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QNAP TurboNAS TS-212

Network-attached storage

The TS-212 is a dual-bay network-attached storage (NAS) unit from network-hardware vendor QNAP. We tested the barebones unit, sold without drives, using a pair of 2TB Western Digital Red NAS-optimised hard drives.

Installation isn’t overly difficult, but it’s likely to prove intimidating to less-technical users. Inserting the first drive is easy, but the second drive lacks a shelf – you have to balance it as you attach it. There’s no fixed connector to ‘dock’ with; instead you manually connect the included SATA power and data cables between the tiny motherboard and the drive. No matter how you install the very short data cable it ends up awkwardly twisted.

It’s easy to set up the software using the utility included on CD (or downloaded from QNAP’s website). It quickly located the TS- 212 on our network, installed the latest version of the operating system (the TS-212 runs on a variant of Linux), and we were up and running within a few minutes.

We chose RAID 1 (mirror) for 2TB of fault-tolerant storage. You can also choose ‘single disk’, JBOD or RAID 0 for maximum storage capacity but no fault tolerance.

The TS-212 is operated via a simple web portal, which is clean and user-friendly. You need some technical know-how, but you don’t need to be an off-duty network administrator or IT guru.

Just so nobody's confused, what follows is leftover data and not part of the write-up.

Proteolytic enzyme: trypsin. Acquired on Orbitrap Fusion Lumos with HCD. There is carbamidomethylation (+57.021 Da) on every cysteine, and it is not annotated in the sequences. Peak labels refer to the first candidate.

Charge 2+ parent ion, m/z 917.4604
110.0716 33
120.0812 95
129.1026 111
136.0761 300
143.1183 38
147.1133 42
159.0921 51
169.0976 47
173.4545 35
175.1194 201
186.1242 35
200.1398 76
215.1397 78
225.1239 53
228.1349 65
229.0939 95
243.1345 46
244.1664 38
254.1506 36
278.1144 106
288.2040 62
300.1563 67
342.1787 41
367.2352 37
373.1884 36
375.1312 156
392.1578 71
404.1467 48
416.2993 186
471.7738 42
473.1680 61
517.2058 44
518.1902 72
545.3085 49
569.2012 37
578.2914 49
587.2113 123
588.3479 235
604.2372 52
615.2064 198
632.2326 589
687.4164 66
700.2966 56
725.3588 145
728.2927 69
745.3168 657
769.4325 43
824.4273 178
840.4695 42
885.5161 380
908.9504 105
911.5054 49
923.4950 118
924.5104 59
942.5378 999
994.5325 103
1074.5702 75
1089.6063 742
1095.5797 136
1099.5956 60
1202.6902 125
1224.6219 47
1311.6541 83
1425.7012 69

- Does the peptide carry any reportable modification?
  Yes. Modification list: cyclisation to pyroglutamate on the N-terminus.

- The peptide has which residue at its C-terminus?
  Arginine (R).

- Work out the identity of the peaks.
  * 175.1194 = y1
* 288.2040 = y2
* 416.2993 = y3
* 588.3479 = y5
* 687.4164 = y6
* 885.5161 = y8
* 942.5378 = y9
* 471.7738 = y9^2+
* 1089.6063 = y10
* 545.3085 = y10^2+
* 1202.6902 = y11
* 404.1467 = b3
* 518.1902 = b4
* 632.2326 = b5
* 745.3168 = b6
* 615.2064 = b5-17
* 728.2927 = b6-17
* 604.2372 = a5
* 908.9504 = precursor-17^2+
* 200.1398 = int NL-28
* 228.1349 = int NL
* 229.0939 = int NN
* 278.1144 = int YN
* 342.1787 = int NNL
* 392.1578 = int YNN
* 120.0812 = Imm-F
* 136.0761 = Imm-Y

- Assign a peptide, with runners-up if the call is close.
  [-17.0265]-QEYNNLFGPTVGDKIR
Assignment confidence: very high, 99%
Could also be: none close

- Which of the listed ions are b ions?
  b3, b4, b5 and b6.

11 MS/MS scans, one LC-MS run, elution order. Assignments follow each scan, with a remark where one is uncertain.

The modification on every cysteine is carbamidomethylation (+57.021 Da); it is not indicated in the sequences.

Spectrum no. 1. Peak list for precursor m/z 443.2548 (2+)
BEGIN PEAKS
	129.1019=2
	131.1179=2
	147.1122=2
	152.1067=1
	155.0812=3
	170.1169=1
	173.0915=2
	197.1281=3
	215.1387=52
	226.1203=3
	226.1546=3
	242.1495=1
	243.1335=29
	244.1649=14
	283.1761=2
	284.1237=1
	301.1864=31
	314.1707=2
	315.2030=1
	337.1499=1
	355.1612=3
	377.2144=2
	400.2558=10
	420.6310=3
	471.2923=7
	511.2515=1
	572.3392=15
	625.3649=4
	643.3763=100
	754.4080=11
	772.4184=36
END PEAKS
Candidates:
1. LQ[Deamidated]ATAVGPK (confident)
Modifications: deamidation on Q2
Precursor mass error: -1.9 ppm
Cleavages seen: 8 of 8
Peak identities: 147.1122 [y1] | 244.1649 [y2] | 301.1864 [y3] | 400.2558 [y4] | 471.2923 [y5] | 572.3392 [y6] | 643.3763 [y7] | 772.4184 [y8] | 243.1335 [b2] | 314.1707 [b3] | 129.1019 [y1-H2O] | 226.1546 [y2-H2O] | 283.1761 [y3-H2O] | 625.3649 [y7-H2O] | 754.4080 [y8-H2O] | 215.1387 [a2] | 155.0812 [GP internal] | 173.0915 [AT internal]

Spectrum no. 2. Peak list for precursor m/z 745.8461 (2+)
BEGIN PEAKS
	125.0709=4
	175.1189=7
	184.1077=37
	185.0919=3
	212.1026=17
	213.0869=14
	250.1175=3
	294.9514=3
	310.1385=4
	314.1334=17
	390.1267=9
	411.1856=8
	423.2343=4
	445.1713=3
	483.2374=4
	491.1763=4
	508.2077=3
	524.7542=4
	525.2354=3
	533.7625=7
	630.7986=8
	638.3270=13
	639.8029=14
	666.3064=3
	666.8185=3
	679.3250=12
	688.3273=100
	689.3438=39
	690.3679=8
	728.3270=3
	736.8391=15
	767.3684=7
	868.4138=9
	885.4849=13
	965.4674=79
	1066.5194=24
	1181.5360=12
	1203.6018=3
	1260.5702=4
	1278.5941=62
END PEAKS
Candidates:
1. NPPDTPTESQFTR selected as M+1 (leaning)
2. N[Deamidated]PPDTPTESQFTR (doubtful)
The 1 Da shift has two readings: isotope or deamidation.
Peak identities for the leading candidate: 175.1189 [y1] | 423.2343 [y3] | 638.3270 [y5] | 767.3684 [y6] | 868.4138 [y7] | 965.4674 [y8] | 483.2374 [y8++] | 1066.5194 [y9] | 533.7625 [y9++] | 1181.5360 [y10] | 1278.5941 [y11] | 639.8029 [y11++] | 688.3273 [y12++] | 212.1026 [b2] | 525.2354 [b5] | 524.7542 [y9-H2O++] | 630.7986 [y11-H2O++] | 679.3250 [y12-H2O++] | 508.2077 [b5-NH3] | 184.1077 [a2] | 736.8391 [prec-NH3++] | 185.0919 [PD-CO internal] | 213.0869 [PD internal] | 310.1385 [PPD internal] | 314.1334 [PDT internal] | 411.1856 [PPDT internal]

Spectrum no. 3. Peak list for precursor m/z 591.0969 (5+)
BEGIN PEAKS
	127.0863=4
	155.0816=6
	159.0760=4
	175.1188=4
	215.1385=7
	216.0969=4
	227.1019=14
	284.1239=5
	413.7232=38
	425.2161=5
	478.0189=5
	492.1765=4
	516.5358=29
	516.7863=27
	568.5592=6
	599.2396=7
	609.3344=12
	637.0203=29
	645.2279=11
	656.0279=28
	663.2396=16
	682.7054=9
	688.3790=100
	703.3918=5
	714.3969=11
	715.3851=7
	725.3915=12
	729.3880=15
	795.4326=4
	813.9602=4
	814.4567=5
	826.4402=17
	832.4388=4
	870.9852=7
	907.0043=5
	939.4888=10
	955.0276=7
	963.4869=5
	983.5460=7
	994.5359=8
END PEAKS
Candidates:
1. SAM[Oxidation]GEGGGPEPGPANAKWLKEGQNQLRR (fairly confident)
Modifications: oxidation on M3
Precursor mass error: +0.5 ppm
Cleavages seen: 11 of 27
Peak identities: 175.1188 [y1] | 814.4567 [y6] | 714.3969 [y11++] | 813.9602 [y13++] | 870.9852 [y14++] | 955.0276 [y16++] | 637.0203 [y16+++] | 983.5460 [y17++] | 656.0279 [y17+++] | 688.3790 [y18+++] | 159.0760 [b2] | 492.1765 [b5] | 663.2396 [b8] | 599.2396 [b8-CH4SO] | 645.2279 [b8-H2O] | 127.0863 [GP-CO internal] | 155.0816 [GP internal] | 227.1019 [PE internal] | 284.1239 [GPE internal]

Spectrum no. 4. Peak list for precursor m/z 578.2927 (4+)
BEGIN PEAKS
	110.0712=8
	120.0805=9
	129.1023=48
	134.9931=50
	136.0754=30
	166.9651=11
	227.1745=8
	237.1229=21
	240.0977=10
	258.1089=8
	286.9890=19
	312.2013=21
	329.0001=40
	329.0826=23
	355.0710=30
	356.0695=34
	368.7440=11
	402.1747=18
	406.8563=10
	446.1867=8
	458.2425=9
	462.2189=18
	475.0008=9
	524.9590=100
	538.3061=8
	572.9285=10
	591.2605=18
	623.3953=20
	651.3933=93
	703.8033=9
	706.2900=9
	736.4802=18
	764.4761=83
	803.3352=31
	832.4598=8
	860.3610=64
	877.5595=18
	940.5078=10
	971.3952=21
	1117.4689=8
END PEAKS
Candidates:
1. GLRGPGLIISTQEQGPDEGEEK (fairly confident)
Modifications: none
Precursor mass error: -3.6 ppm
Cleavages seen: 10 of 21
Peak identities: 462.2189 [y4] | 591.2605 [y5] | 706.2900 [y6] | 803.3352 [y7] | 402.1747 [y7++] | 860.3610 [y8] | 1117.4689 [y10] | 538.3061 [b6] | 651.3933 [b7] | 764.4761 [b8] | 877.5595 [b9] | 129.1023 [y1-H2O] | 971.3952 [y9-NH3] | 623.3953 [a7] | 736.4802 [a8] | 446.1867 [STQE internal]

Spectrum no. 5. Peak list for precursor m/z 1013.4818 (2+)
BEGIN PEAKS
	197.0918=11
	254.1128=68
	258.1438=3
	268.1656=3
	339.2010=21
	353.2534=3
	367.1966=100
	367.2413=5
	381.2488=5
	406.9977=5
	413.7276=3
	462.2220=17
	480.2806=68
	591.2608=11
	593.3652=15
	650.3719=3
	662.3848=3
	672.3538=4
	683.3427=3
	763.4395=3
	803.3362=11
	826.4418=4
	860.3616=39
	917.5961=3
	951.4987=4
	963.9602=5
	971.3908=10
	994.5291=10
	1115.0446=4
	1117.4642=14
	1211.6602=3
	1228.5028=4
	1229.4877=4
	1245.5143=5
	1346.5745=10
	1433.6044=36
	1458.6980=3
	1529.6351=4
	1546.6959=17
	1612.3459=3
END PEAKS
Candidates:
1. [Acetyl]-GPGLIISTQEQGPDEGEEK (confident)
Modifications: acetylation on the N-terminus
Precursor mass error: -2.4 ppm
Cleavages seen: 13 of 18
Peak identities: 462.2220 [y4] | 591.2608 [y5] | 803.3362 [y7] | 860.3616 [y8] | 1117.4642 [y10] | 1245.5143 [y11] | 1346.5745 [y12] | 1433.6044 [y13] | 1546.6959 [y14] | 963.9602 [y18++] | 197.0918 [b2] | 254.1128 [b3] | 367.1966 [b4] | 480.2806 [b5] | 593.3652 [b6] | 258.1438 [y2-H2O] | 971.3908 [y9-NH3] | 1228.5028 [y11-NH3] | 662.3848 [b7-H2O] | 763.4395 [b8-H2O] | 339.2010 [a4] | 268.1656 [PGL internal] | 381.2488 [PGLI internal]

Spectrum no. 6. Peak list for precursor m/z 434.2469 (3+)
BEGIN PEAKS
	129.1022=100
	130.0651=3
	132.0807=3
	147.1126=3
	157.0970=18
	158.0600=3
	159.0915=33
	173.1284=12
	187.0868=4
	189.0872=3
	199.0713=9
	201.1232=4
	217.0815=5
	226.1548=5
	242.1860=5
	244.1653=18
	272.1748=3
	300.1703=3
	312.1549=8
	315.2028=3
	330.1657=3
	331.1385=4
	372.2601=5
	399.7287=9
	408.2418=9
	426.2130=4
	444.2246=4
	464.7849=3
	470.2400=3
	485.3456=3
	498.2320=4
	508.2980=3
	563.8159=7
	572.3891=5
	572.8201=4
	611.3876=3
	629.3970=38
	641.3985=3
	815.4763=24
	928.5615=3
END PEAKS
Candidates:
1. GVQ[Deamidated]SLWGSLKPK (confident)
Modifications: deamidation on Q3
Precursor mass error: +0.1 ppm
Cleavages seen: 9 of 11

There are some good web apps included, such as Photo Station, which gives you easy access to photos stored on the device. Music Station streams your NAS-stored music directly to your browser so you can listen anywhere. Multimedia Station combines the two and adds streaming video support. We watched 720P video from any PC on the network without lag or quality loss.

DLNA and iTunes Server functionality is also available, so you can access your media via any DLNA-compatible or Apple device.

Our favourite app was Download Station, which lets you direct the NAS to download files over BitTorrent, HTTP, FTP, RapidShare or Magnet. It runs entirely on the TS-212, and is controllable via the web portal, so you can queue up a set of large downloads directly to the NAS. If you have Windows, you can also use QGet, which includes drag and drop for download links. We had the TS-212 torrenting Linux installers, while downloading software from Microsoft’s Developer Network over HTTP. It’s likely more power-efficient than leaving your PC on overnight, and if you use QNAP’s ‘MyCloudNAS Connect’ remote-access service, you can queue up and manage downloads to your home NAS from anywhere.

ClamAV antivirus software (disabled by default), can be set to automatically update virus definitions, and perform scheduled scans of specific folders, file types, or the entire NAS; no need to scan the entire contents of the NAS using your PC antivirus.

You probably wouldn’t run an internet-accessible website from the included web server, but it makes a great ‘intranet’ option for small businesses. It’s also a good testbed for web development; you can play around without exposing your half-finished work to the internet.

Finally, three USB 2.0 ports provide print-server or external-storage functionality. The front-mounted port has a neat ‘copy’ button: just a USB drive, press the button, and copy the contents of the drive (or a pre-specified folder) to the NAS. Or vice versa.

There’s a lot more the TS-212 can do, and a lot it does well. Honestly, the only downside we found was the slight difficulty in installing the second hard drive. If you’re looking for a home NAS with great features to centralise your files that’s a bit simpler to operate than Synology’s DS-213 air (opposite), we thoroughly recommend the QNAP TS-212.

This review was first published in the March 2013 issue of New Zealand PC World.